Thus, quoting the Confessions can become rather cumbersome, if, with all the picking and choosing one must be aware of in doing so, he is also forced to lace his references with qualifiers, such as, “Well, that's mostly true, except for this one part – that was just their opinion.” So in many confessional Lutheran circles today, the “general preference” is to simply omit all references to the Confessions – just pass them up, don't mention them, simply go straight to the Scriptures and declare as orthodox and Lutheran whatever one derives from them. This leads to the Lutheran identity crisis most Lutheran laymen suffer from today. For several years, I had a lot of fun asking my fellow laymen the simple question: “What distinguishes you as a Lutheran?” I would always get the response, “Lutherans believe what the Bible says.” I would always reply, “Every Christian on the planet says that. So what is the 'Lutheran difference'?” I would almost always hear them answer, “Lutherans are right, they are all wrong...” – and I would correct this ridiculous statement with the following: “No, you are wrong. You are not Lutheran because you say you believe everything the Bible says – that is a necessary requirement to be a Christian. Nor are you Lutheran merely because you insist that Lutherans are correct and all other Christians are wrong. Nor are you a Lutheran because Lutheranism is the 'tribe' of Christianity you were born into. What makes you a Lutheran Christian is one thing: the Augsburg Confession. Who we are as Lutherans is, and only is, what we say we believe in our Confessions.” I had a lot of fun asking such questions... but eventually got tired of being accused of the heresy of “adding to the Scriptures.”

The unfortunate fact is, among most confessional Lutheran laymen today, the Book of Concord is a title for something they've never heard of, rather than something that ought to norm their thinking and speaking as Lutherans (although, LCMS seems to be taking official steps to treat this malady). My visit with the ELDoNA at their 2013 Colloquium and Synod has me convinced that they've recognized this lamentable affliction, indeed they've struggled against it for decades, suffered at the hands of those infected by it, and finally cut themselves off from it by forming a new church body – the Evangelical Lutheran Diocese of North America. This was evident not only in their speaking, but in their scholarship – and it is their scholarship which will be the subject of tomorrow's concluding post in this series on my Impressions from their 2013 Colloquium.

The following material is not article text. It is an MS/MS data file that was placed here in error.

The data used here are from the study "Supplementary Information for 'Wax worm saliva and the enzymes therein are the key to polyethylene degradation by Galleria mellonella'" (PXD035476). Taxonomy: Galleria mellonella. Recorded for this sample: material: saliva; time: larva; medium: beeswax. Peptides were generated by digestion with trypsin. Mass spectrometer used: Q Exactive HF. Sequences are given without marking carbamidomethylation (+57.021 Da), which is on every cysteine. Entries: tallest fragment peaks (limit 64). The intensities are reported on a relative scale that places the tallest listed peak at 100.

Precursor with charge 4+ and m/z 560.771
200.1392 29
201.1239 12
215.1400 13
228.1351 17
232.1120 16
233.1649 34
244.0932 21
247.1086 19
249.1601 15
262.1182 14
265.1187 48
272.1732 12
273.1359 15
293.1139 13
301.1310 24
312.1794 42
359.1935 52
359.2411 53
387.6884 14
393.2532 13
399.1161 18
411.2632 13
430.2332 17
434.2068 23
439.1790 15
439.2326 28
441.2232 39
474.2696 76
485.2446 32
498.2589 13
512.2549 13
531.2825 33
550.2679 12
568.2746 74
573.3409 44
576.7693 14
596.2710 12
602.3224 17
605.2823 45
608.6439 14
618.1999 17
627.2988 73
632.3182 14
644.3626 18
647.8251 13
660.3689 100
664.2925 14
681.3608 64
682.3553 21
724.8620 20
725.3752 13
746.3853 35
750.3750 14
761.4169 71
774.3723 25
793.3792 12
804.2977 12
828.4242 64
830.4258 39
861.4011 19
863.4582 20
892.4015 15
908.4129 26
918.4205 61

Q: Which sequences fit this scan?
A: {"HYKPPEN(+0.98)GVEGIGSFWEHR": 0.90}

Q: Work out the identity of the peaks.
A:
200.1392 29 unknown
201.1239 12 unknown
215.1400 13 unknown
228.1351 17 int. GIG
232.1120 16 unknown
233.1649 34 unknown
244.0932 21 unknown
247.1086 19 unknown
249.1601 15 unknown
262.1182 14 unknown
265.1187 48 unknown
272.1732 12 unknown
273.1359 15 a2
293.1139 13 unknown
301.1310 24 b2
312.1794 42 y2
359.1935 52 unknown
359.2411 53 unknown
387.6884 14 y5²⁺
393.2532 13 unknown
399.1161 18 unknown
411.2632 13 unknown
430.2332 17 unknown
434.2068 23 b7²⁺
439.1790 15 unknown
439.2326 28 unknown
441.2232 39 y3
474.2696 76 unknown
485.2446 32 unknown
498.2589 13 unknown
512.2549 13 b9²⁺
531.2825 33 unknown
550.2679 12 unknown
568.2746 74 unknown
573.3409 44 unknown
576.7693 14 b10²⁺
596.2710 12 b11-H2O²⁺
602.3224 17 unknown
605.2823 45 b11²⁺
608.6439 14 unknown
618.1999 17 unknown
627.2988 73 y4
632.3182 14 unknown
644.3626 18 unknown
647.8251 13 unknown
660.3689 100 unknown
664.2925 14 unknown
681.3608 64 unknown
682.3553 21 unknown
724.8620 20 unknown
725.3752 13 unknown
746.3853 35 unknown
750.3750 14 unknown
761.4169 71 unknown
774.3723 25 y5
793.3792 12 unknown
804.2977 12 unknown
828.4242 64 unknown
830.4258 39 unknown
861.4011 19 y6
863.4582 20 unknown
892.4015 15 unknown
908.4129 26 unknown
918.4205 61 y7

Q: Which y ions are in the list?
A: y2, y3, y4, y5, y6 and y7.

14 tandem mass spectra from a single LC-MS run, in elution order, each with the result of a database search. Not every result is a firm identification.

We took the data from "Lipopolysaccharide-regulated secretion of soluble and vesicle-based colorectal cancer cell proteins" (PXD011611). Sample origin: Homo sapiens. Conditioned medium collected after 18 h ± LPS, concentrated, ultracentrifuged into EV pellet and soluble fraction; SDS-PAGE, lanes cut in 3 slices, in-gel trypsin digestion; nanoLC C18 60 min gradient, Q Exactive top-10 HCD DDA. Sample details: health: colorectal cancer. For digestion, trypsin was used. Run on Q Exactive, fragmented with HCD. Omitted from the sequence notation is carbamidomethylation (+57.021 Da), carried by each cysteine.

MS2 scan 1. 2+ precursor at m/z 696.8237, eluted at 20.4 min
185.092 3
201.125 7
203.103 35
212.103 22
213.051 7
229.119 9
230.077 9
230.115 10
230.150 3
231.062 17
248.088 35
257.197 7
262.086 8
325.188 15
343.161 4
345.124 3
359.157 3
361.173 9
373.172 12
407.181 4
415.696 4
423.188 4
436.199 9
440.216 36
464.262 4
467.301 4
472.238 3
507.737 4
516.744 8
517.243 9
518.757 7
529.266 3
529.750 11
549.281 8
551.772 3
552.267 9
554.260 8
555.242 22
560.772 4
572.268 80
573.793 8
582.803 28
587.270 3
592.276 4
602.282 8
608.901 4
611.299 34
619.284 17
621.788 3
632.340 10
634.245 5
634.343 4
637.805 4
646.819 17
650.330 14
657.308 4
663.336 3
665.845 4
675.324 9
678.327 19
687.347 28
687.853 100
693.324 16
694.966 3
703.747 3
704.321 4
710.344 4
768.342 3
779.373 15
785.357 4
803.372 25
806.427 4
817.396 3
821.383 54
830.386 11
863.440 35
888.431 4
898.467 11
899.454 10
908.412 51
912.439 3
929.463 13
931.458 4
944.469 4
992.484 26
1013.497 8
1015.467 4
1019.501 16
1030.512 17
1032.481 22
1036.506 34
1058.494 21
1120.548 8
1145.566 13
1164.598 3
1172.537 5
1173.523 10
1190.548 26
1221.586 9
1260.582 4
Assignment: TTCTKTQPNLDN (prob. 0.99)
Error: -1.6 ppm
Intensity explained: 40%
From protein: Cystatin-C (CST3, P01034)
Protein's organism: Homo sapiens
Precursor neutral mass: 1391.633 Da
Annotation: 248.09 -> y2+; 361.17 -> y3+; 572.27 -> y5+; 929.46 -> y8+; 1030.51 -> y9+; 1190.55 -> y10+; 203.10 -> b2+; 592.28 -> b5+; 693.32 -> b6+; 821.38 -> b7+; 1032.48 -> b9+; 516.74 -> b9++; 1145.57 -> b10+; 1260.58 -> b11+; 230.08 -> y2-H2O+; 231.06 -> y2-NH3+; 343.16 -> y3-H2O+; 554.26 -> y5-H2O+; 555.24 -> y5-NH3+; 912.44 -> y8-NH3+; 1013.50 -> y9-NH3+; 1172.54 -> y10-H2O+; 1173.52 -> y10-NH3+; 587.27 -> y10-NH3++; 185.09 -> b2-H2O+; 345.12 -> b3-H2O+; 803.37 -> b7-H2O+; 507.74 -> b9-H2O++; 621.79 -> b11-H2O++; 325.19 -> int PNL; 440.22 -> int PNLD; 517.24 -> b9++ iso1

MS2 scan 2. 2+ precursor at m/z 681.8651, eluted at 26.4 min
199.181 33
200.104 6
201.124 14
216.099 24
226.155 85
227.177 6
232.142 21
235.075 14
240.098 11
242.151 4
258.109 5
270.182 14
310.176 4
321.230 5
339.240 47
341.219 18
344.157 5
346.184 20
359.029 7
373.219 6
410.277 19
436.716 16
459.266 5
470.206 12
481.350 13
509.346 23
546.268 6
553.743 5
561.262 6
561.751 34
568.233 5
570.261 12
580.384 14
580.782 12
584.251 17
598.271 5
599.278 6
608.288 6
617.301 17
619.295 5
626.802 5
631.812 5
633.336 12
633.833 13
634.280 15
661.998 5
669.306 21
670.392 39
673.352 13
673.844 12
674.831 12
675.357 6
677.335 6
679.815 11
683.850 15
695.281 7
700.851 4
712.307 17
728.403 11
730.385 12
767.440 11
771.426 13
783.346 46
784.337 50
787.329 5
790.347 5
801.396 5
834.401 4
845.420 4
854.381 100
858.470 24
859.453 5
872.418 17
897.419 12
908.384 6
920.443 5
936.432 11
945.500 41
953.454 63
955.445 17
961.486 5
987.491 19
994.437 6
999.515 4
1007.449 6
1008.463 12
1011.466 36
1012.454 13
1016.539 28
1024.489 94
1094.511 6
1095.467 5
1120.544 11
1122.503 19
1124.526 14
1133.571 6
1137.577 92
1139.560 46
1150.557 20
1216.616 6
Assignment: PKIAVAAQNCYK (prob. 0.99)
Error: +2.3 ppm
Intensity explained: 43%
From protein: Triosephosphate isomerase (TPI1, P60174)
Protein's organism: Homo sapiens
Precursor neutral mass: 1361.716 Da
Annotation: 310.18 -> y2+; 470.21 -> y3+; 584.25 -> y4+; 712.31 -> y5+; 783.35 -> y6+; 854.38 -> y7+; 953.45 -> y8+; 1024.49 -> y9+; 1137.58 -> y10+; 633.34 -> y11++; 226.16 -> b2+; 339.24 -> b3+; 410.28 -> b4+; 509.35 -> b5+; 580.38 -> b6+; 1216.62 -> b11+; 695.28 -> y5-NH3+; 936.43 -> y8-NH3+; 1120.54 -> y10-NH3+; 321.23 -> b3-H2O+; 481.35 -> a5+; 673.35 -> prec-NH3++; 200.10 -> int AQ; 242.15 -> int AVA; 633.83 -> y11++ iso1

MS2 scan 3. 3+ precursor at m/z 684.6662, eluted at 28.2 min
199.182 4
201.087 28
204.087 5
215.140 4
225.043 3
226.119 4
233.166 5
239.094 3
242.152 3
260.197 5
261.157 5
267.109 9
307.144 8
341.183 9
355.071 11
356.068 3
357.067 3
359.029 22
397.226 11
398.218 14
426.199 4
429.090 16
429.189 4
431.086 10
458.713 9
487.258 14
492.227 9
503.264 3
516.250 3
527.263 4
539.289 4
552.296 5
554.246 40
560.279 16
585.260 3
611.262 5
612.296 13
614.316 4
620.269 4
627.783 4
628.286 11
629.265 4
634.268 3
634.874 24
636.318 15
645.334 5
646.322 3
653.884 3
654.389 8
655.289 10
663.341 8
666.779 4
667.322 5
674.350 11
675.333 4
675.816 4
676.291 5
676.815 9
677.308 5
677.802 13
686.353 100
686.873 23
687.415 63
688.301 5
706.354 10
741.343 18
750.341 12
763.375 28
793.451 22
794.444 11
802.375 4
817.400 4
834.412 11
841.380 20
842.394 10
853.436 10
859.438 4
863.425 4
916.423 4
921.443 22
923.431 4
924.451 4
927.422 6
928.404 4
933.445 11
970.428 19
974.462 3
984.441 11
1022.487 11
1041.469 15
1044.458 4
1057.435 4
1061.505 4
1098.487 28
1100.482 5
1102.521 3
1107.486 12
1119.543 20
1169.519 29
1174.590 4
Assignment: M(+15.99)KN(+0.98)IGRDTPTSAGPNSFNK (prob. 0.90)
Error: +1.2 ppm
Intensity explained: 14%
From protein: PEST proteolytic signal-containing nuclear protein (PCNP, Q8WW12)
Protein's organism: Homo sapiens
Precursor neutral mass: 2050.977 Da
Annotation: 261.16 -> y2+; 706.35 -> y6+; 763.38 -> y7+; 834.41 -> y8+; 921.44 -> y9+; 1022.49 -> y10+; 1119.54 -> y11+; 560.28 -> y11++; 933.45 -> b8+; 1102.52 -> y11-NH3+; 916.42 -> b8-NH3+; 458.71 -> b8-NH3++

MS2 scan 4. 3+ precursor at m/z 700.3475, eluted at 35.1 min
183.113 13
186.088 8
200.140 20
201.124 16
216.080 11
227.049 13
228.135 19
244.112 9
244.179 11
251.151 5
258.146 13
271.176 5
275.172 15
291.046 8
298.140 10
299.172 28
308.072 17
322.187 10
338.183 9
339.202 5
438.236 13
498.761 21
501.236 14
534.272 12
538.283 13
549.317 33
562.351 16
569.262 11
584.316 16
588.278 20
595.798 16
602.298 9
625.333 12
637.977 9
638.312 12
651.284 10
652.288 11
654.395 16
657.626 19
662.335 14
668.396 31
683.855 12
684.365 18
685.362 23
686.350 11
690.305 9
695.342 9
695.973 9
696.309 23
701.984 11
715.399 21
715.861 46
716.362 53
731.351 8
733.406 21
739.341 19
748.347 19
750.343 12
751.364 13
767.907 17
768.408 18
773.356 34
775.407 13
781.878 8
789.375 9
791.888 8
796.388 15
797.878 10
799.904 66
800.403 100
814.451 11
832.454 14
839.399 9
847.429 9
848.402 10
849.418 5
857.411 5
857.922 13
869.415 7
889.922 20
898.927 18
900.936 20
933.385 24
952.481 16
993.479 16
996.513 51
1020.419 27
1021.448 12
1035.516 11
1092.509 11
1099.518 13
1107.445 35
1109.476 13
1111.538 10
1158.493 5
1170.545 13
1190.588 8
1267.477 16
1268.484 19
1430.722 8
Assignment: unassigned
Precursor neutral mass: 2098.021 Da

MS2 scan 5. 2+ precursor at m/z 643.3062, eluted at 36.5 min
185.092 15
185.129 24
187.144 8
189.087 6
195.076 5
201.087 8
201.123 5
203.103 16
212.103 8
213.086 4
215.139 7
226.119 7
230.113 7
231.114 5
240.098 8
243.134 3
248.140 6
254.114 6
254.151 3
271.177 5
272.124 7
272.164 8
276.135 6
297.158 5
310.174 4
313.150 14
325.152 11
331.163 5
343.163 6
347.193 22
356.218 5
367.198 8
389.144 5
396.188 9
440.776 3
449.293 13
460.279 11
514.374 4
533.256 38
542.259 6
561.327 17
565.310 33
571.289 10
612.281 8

More to come, tomorrow...
Click here to Continue to PART V.1

Wednesday, June 19, 2013

Impressions from My Visit with ELDoNA at their 2013 Colloquium and Synod – PART III

(Continued from PART II, yesterday.)


Church and Ministry
Early on, we at Intrepid Lutherans had considered prominently placing the ELDoNA in the list on the right-hand column of our blog, under the category of “Links to Synodical Resources,” understanding that there had been some promising dialogue between WELS and the ELDoNA. So we inquired with the WELS Inter-Church Relations Committee. They said, in essence, “Absolutely not.” The context, as I recall (being informed indirectly), was their Doctrine of Church and Ministry.

So I asked when I was at the Colloquium. “Aren't you guys really just Lutheran Episcopalians? You have this 'Episcopal polity' after all... What about the laity and the congregation?” The answer was simple, and reassuring: “The only members of the ELDoNA are the pastors. This is different from WELS and LCMS where both pastors and congregations [as corporate entities] are members of Synod. Laymen are not members of Synod. Nor are they members of the Diocese. So there is no difference there. The difference is that the congregations, as corporate entities, are not members of the ELDoNA either. So the episcopate of the ELDoNA covers only the pastors, and does not extend to the congregations. It has no authority over the congregations. The congregations are independent, and only 'affiliated with the ELDoNA' through their pastor. Thus, congregational governance is not impacted by the Diocese.” Indeed, I was surprised to learn that local polity among congregations affiliated with the ELDoNA spans a spectrum between formal constitutional structures, with voters assemblies, etc., and much more informal “consensus models” of local governance. Whatever it is, the local political structure is up to the local congregation. In other words, the order of “Diocesan polity” does not impact the political order of the local congregation – thus, in the ELDoNA, the congregation is, in a very real sense, autonomous and free. In fact, according to one individual I spoke with at the Colloquium, the non-membership status of the local congregation with the Diocese, makes it easier for the congregation to order itself and to act on its convictions, should those convictions lead it to, say, disaffiliate with ELDoNA, or require it to pursue a course of church discipline against an erring or unrepentant pastor.